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New ‘Rosie’ picks up where old one left off

In the monologue of her first show, Rosie O’Donnell praised her new boss Oprah Winfrey and hoped she wouldn’t do anything to upset the Mighty O. In the monologue of her first show, Rosie O’Donnell praised her new boss Oprah Winfrey and hoped she wouldn’t do anything to upset the Mighty O. (Nam Y. Huh/Associated Press)
By Sarah Rodman
Globe Staff / October 11, 2011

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Rosie O’Donnell returned to the talk show circuit last night with the first installment of “The Rosie Show’’ her nightly chatfest on Oprah Winfrey’s OWN channel and, in terms of her own comfort level, it was as if she had never left.

For a veteran of stage, film, and television - including her successful eponymous 1996-2002 talk show and her more contentious tenure on “The View’’ - it comes as little surprise that the first “Rosie’’ had a built-in comfort factor.

Although inaugural guest Russell Brand comes with his own peculiar rhythms, O’Donnell, clearly a fan, rolled with the saucy British comic-actor’s mix of merriment, mischief, and musings on capitalism, addiction, and fame which he called “a glistening, golden prison of nothingness.’’ (Depending on your viewpoint, it was either refreshing or perplexing that O’Donnell did not ask a single question about Brand’s wife, pop star Katy Perry.)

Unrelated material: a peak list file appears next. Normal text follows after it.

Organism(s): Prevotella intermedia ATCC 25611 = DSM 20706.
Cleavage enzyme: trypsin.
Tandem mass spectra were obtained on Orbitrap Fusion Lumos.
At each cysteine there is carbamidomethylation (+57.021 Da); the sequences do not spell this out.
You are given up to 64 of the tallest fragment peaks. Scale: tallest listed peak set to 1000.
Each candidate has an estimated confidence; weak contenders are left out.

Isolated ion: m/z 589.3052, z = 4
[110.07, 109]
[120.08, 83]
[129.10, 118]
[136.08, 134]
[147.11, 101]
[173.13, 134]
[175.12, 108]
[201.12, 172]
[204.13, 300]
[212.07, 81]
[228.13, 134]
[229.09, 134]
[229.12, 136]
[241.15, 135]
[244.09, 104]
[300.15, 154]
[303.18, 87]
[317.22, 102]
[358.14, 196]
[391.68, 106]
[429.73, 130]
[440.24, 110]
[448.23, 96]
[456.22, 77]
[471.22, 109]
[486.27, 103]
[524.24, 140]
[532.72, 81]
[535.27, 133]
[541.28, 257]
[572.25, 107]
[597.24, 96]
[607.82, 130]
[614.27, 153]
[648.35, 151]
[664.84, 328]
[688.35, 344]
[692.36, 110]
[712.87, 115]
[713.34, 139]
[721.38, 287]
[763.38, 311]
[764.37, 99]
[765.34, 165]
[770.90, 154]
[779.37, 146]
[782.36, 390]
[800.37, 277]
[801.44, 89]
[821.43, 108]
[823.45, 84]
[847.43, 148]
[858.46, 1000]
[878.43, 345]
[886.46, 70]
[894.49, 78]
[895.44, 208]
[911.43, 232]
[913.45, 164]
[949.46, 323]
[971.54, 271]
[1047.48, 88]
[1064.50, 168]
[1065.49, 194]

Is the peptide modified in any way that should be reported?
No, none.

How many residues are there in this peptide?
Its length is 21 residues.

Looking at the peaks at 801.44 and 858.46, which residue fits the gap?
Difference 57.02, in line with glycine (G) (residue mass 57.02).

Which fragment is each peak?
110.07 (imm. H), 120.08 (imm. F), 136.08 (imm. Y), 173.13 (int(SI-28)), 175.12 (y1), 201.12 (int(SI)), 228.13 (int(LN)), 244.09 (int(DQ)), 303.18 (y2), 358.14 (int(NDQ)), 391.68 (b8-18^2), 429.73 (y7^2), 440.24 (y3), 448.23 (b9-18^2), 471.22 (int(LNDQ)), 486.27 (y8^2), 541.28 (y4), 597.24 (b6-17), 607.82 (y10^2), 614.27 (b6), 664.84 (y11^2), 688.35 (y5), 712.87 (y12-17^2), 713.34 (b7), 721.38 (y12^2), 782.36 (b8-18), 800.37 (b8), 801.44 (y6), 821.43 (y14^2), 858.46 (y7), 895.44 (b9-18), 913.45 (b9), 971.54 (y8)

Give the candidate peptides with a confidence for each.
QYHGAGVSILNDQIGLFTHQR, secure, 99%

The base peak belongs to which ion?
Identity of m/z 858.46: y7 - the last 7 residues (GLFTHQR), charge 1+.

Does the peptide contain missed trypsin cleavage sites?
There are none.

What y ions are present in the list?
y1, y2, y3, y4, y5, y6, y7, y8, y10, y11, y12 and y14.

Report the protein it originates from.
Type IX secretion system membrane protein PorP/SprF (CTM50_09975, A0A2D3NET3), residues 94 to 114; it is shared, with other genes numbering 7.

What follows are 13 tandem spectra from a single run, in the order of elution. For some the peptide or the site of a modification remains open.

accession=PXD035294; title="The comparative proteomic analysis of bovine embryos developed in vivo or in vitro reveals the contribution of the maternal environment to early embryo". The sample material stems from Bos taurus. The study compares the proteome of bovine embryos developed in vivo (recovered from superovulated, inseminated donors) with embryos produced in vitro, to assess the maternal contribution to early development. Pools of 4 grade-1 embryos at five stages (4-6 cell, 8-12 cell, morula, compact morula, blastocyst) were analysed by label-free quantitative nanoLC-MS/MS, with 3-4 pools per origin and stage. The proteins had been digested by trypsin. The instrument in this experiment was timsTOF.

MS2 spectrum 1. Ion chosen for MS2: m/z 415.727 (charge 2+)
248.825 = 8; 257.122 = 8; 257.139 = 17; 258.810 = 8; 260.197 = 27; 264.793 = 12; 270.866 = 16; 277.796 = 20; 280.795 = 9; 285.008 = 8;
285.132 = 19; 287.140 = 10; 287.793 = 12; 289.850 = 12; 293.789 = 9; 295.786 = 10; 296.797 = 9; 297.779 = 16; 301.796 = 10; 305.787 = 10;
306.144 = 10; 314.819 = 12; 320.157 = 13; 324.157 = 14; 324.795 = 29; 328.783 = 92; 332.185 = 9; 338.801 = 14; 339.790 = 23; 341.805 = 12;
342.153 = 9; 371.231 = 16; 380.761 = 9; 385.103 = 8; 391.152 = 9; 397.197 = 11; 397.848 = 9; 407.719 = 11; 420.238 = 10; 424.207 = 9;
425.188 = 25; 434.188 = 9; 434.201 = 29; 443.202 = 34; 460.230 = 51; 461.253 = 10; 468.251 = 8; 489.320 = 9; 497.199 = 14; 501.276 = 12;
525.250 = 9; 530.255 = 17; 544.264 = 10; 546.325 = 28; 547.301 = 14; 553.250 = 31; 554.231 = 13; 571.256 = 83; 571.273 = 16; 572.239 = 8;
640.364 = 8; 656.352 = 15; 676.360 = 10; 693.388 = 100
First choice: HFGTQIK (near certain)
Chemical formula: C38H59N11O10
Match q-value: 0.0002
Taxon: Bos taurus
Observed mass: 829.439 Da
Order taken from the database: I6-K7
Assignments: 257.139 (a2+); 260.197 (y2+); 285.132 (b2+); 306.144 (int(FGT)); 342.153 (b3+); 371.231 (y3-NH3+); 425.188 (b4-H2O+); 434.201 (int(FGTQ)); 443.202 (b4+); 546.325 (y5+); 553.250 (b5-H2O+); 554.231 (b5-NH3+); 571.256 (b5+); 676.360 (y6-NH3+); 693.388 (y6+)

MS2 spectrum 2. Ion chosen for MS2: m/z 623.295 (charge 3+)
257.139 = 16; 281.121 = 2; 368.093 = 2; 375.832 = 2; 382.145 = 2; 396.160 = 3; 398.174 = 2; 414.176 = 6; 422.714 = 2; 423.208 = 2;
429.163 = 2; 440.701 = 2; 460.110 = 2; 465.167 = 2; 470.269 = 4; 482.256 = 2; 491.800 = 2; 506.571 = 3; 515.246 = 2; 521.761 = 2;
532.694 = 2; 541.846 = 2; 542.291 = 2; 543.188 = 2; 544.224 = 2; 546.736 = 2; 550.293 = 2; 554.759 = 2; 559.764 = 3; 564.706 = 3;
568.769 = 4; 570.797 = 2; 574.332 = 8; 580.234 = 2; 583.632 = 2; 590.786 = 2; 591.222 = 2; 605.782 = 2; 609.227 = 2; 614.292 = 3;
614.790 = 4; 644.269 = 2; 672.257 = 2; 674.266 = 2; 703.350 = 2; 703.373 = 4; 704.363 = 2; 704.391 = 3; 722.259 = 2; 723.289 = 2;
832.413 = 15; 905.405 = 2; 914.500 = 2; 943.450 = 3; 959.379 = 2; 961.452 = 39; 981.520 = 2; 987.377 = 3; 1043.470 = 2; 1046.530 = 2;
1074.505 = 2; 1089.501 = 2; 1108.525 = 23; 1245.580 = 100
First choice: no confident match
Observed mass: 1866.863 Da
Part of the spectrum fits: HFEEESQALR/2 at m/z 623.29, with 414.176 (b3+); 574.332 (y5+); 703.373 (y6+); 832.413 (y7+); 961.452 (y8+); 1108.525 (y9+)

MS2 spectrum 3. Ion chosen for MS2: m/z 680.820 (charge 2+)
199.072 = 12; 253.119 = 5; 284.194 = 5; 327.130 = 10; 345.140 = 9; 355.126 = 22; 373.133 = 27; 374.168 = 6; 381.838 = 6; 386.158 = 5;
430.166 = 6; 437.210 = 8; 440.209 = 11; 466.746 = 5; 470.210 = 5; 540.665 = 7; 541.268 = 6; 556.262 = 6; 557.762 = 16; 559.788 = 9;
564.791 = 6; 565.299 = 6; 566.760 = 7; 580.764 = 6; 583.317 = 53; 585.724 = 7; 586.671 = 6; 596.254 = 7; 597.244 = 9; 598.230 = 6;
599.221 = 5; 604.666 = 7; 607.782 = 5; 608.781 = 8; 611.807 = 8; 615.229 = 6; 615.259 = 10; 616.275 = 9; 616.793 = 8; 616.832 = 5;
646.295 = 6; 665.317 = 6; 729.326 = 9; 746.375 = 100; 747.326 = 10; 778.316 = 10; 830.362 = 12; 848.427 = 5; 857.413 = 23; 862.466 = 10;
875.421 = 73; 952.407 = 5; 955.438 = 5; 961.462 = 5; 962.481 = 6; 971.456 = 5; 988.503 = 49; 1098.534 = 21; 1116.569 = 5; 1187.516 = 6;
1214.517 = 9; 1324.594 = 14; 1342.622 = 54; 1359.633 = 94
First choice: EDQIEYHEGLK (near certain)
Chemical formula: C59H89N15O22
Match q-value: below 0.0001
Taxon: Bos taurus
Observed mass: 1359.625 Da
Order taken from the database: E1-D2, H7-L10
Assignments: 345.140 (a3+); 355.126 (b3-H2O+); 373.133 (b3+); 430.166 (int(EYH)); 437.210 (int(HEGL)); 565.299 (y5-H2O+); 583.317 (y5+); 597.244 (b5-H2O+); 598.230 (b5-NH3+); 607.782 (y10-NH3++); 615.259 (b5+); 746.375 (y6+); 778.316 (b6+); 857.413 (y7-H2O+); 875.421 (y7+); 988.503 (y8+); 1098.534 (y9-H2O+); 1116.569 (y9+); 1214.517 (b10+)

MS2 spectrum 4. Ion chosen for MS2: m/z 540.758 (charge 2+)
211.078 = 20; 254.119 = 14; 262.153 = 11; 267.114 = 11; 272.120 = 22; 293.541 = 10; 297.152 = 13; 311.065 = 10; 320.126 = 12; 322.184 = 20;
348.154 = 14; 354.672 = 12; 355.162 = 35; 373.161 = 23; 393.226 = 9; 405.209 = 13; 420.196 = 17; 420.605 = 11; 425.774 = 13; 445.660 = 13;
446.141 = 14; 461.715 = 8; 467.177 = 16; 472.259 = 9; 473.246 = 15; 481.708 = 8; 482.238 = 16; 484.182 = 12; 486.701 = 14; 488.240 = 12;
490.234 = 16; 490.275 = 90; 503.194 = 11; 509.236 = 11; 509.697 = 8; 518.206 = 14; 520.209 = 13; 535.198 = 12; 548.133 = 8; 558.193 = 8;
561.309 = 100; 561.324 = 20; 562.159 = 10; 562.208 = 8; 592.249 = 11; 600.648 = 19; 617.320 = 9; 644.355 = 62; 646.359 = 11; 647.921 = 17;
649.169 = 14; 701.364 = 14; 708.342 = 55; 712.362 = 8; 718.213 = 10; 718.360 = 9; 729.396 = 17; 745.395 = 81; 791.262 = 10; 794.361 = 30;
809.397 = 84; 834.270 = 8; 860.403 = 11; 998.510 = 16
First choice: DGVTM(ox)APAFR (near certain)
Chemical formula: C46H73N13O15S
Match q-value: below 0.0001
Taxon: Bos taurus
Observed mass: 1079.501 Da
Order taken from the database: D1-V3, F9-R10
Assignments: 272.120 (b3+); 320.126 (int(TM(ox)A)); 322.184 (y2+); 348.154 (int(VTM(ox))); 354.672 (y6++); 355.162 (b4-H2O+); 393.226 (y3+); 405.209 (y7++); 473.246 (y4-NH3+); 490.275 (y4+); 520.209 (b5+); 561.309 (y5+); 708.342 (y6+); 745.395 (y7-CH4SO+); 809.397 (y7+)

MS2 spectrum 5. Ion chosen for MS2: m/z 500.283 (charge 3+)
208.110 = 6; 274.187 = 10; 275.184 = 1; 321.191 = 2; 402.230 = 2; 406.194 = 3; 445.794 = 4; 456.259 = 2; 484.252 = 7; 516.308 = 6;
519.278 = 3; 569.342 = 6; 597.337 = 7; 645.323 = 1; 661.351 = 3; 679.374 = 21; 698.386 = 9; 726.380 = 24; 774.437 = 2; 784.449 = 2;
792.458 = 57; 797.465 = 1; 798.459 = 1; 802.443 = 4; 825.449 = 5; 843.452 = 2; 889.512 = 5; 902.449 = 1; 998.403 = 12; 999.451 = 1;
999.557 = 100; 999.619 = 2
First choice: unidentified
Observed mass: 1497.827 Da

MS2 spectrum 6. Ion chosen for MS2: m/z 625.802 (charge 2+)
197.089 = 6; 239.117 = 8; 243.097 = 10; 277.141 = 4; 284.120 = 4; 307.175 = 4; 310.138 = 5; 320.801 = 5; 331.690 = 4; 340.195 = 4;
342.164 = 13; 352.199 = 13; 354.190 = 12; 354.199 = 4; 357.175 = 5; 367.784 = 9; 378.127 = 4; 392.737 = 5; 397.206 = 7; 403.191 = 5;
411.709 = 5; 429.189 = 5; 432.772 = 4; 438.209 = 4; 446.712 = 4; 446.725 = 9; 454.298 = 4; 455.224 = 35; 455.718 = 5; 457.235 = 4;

Otherwise, O’Donnell pretty much did all of the things for which her original show was known minus the Koosh balls. From the Chicago studio where Winfrey taped her recently retired show, O’Donnell kicked off with a stand-up style monologue that was strong on ease but short on real laughs - her Penny Marshall impression, again? - engaged the audience in a Q&A, did a little song-and-dance number, jawed with Brand, and closed it with a game show segment.

Prior to the premiere O’Donnell had said that she hoped to go deeper with her celebrity guests beyond the normal movie/book/album promo and in the first show that meant a lovely taped segment of Brand visiting a facility that supports women on the road to recovery from substance abuse.

During her monologue O’Donnell gave thanks and praise to new boss Winfrey and expressed the hope that she not doing anything to upset the Mighty O, especially since the first show aired live. When Winfrey emerged in a shower of confetti at the hour’s end, she probably was being sincere when she was seen telling O’Donnell she was “very good.’’

Winfrey had said that she wanted O’Donnell to be herself, and her new hire lived up to that expectation with perfectly familiar results. Whether that familiarity will translate into viewers seeking out OWN will probably require a little more sizzle as “The Rosie Show’’ moves forward.